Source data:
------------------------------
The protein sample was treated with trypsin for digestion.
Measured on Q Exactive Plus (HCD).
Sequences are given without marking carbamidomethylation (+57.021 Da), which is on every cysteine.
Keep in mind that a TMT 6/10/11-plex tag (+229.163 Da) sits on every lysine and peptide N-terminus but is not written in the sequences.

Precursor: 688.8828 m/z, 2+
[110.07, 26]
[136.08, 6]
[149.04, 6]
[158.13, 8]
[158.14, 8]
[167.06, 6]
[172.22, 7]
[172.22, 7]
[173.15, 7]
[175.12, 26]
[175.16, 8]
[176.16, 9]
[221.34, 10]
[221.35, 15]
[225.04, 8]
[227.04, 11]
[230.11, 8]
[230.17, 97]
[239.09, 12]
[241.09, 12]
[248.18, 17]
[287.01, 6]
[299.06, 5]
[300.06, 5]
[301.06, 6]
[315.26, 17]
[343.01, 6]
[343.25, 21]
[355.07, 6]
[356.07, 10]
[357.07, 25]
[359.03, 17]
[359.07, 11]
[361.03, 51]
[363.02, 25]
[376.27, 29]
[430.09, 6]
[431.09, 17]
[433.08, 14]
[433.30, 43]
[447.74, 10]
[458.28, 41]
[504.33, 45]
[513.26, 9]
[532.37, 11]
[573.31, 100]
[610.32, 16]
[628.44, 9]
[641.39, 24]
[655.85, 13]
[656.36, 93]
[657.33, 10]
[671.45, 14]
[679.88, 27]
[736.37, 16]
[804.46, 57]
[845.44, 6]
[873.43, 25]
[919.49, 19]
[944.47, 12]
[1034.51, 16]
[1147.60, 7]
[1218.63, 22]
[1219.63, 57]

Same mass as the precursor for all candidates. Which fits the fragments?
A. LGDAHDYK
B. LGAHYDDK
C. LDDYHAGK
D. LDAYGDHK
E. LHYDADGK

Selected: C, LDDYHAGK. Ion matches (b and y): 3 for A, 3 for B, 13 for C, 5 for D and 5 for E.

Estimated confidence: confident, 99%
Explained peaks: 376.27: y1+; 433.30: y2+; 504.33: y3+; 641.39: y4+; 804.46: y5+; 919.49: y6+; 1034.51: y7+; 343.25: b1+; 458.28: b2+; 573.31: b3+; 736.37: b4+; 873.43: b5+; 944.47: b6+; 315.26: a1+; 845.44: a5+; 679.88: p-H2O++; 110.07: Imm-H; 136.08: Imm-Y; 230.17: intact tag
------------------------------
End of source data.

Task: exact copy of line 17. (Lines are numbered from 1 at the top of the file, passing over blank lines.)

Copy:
[176.16, 9]